7.3.4 Southwest (1900-1930): Responding to Political and Religious Diversity

Free Speech and the Specter of Syndicalism

Ex parte McDermott – California, 1919 (183 P. 437); People v. Steelik – California, 1921 (203 P. 78); State v. Diamond – New Mexico, 1921 (202 P. 988); In re Campbell – California, 1923 (221 P. 952)
  • With the growth of mining, factories and maritime shipping in the western United States came labor strife.  Unions aggressively attempted to recruit Southwestern workers in these sectors, including most famously, and notoriously, the Industrial Workers of the World (IWW).  Unlike most unions, the “Wobblies” sought far-reaching social reform as well as material gain for workers, and they did not shy away from occasional violence. 
  • Employers were equally aggressive in trying to keep unions out of their facilities.  Strike-related violence was particularly acute in California:  in 1910, the office of the anti-union Los Angeles Times was bombed after a prolonged and largely successful effort by local employers to thwart unionism in southern California.  The Times bombing trials attracted national attention.  California ports also underwent a series of often-violent strikes in the early 1920s, with heavy IWW involvement. 
  • World War I stirred up the ambivalence many Americans felt toward modernization.  During the war this fear manifested itself in a series of laws aimed at German-American immigrants suspected of disloyalty.  (The atmosphere the movement created in California is memorably described in John Steinbeck’s East of Eden.)  Immediately after the war many states, fearful that the left wing of the labor movement would try to replicate the Russian Revolution in the United States, enacted anti-syndicalism laws.  Law enforcement officials freely applied the laws to left-wing unionists as well as political radicals.
  • The most conservative of the anti-sedition laws targeted only direct violence and incitement to violence, but some laws extended wartime restrictions of a broad variety of activities deemed disloyal.  California’s law was confined in the main to violent acts or advocacy of the same, and in Steelik, Taylor and Campbell, California’s supreme court made clear that it would not broaden the law beyond that.  The court also reversed several convictions of unionists where it felt they had not received a fair trial. 
“While it is true that … [the IWW] stood for a paradoxical and singularly drastic notion of what a system for the government of the peoples of the earth should be – a notion which there is every reason to believe is far beyond any hope of practical attainment – we cannot say that the mere teaching or advocacy of that system is beyond the pale of the constitutional right … guaranteed to all citizens … to advocate any change in our system of government or any principles antagonistic to our present system of government by peaceable methods.”  - Justice _, in Campbell
A Christian State 

Church v. Bullock – Texas, 1908 (109 S.W. 115)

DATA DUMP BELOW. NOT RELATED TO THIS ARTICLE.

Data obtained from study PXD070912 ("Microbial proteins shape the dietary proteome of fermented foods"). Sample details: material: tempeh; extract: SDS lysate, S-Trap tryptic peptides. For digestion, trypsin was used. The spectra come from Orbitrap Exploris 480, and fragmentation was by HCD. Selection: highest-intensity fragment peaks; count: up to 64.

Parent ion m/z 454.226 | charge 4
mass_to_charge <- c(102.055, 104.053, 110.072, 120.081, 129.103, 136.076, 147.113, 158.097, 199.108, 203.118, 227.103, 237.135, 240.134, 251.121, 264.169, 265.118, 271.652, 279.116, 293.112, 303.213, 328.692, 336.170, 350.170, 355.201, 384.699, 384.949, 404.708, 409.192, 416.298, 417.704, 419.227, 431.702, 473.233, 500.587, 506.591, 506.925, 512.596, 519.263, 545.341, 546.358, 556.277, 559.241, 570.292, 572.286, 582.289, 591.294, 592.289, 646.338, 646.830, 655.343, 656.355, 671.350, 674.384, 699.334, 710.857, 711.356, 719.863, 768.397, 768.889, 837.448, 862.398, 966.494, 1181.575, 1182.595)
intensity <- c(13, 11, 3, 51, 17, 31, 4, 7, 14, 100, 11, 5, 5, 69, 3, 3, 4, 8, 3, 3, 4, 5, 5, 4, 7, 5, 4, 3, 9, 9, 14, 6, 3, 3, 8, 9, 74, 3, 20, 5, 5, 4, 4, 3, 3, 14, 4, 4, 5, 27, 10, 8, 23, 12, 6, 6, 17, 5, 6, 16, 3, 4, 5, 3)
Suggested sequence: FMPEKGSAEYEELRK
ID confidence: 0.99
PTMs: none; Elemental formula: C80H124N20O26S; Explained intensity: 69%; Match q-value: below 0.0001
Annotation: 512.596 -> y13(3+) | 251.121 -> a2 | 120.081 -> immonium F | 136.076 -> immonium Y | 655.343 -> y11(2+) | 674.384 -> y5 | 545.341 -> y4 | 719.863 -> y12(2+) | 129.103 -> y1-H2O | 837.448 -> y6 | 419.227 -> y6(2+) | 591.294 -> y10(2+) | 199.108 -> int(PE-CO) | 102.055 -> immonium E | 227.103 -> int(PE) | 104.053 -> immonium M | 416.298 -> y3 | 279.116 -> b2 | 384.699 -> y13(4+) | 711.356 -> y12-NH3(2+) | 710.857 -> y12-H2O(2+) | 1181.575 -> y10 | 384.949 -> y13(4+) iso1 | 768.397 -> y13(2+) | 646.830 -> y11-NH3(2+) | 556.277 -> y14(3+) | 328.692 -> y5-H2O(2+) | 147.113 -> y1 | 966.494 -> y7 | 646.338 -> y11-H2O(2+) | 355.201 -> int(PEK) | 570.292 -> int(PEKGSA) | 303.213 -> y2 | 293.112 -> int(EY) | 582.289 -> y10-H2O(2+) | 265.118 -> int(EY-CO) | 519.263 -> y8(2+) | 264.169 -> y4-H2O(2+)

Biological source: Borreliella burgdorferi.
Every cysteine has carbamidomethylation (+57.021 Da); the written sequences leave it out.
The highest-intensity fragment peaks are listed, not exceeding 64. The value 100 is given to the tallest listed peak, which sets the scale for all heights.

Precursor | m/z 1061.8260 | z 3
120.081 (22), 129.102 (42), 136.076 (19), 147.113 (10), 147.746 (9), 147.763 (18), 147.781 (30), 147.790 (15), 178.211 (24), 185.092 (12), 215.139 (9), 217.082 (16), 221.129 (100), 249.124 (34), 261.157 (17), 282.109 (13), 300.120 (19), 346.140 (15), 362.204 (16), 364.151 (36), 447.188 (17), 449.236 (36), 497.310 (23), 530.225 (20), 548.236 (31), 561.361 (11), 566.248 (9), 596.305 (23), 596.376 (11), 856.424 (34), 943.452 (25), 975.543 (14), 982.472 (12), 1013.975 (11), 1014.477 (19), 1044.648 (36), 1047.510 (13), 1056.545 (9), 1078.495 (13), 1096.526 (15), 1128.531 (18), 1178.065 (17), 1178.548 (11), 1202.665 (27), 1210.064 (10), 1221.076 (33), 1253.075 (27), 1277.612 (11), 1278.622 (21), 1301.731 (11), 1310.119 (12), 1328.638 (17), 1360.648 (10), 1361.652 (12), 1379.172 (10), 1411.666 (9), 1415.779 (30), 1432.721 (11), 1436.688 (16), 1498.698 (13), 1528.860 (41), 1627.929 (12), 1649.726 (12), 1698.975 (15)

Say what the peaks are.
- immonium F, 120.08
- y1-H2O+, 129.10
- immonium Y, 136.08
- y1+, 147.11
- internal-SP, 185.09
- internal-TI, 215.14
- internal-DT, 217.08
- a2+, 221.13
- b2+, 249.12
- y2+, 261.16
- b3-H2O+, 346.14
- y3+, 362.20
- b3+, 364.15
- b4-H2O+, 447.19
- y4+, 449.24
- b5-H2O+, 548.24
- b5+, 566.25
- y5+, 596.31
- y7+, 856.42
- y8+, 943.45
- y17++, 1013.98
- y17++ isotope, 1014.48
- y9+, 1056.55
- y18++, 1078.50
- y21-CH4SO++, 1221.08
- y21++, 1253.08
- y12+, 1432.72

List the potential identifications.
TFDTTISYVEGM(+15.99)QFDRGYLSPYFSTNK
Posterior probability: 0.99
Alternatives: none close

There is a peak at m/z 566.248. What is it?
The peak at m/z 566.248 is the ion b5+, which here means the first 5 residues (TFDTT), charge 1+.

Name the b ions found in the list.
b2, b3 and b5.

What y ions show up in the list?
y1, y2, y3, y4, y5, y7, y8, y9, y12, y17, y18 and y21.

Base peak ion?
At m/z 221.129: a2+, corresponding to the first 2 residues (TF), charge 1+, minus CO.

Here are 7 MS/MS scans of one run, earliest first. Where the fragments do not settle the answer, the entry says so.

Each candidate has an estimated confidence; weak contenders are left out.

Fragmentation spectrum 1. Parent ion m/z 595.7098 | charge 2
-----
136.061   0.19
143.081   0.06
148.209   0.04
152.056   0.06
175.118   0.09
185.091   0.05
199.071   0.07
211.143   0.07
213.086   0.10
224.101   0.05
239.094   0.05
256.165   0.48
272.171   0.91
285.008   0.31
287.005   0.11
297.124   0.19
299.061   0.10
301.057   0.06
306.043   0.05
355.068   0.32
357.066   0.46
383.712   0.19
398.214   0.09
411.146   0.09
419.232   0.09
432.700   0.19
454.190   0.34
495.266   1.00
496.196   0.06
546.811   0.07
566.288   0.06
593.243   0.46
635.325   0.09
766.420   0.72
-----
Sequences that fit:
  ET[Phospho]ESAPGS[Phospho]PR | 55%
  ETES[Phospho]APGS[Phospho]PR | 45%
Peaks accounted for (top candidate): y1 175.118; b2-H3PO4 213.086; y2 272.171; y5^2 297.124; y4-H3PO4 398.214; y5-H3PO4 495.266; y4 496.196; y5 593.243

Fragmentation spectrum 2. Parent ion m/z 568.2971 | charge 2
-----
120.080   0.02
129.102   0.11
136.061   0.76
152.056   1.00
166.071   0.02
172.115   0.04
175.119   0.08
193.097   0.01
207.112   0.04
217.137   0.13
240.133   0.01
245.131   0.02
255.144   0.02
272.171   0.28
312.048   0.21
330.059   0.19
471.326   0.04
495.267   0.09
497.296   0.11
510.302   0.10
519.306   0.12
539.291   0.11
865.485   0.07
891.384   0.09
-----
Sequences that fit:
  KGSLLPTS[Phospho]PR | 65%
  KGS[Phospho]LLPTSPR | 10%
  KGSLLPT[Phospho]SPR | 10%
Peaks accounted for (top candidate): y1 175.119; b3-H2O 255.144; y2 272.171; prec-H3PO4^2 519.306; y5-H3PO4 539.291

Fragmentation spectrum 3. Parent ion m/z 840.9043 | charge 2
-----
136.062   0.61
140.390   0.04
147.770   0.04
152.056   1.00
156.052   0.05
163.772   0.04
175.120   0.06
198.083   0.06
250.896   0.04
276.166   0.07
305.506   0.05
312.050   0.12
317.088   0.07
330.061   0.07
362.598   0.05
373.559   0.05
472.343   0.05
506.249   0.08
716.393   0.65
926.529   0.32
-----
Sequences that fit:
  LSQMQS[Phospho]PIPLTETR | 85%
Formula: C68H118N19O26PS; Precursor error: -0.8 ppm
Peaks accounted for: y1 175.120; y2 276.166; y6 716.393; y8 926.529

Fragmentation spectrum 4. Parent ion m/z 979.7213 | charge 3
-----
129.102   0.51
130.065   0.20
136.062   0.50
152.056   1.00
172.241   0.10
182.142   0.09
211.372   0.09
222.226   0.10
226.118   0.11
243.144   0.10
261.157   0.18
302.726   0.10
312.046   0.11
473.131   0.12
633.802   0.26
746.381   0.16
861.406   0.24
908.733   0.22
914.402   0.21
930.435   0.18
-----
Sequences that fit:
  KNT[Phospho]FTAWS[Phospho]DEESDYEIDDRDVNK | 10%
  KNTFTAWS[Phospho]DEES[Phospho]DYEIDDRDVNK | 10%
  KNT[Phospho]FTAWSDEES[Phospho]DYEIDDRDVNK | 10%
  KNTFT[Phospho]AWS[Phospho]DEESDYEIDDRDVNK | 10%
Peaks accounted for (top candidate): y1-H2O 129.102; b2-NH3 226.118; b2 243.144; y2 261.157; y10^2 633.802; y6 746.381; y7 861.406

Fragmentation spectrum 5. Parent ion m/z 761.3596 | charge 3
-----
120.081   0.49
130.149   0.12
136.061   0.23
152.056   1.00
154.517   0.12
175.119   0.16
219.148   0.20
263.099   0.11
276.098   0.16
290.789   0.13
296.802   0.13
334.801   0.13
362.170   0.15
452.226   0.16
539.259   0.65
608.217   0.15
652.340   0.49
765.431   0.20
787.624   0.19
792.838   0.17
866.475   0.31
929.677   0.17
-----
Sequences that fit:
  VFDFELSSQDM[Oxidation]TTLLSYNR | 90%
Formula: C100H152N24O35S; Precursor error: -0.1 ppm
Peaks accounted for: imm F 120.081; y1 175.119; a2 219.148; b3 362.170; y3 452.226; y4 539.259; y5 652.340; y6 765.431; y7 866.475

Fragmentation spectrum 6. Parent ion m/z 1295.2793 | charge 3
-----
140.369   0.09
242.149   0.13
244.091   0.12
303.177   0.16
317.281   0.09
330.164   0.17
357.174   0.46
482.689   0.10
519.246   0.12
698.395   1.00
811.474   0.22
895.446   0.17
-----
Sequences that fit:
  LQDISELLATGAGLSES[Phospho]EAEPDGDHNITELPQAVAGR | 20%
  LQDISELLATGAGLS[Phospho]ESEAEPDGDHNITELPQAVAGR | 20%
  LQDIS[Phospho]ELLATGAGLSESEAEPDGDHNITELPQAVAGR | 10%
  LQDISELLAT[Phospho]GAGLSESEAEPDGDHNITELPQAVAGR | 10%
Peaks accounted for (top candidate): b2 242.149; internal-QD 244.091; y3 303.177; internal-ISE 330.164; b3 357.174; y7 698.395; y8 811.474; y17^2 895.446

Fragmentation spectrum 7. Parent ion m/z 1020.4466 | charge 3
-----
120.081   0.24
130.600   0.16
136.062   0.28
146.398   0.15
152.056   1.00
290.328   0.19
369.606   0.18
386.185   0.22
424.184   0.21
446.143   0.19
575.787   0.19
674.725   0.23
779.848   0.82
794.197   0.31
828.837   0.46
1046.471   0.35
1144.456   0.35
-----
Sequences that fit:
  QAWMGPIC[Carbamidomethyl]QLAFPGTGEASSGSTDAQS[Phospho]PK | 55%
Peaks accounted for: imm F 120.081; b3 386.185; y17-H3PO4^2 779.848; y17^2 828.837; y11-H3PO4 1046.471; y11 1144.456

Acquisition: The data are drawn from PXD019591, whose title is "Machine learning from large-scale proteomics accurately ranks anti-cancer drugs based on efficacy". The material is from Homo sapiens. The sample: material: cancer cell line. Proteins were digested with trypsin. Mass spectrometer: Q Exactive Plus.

• Beginning in the mid-19th century, conflicts arose in many states between early settlers (often of old American stock), who created public schools and made education a constitutional right in order to assimilate immigrant children and inculcate old-stock values in them, and immigrant parents who wished to preserve their religious and cultural traditions.  Most old-stock Americans supported daily readings from the King James version of the Bible (the leading Protestant translation) in the public schools, but in the late 1800s and early 1900s this practice was challenged by a number of immigrant Catholic and Jewish parents. 
  • Most courts that addressed the issue held that , “sectarian” portions of the Bible could not be taught because that would violate constitutional restrictions on establishment of religion, but that portions of the Bible reflecting universal truths could be used in schools (see §§ __).  But Texas’s supreme court did not trouble itself with such distinctions:  in Bullock it rejected a challenge to King James Bible readings.  The court viewed the Bible as a basic part of the state’s culture and concluded that the spiritual danger of eliminating Bible readings far outweighed any interest in avoiding offense to immigrants’ religious sensibilities.
“Christianity is so interwoven with the web and woof of the state government that to sustain the contention that the Constitution prohibits reading the Bible, offering prayers, or singing songs of a religious character in any public building of the government would produce a condition bordering upon moral anarchy    It does not follow that one or more individuals have the right to have the courts deny the people the privilege of having their children instructed in the moral truths of the Bible because such objectors do not desire that their own children shall be participants therein. This would be to starve the moral and spiritual natures of the many out of deference to the few.” – Justice _, in Church
File:Los Angeles Times building, after the bombing disaster on October 1, 1910 (CHS-5728).jpg

Los Angeles Times building after bombing (1910) - courtesy University of Southern California and Wikimedia Commons

“The right of free speech does not include the right to advocate the destruction or overthrow of the government or the criminal destruction of prop.”  “The Legislature has power to punish propaganda which has for its purpose the destruction of government or the rights of prop which the government was formed to preserve.” – Justice _, in Steelik


“[New Mexico’s syndicalism law] was designed to close the mouths and the hands of people who were dissatisfied with the government as at present constituted, and who advocated by any means, peaceful or otherwise, change in the form of government, or the abandonment of organized government entirely.” – Justice _, in Diamond 



First Baptist Church, Houston, Texas (ca. 1920) - courtesy Wikimedia Commons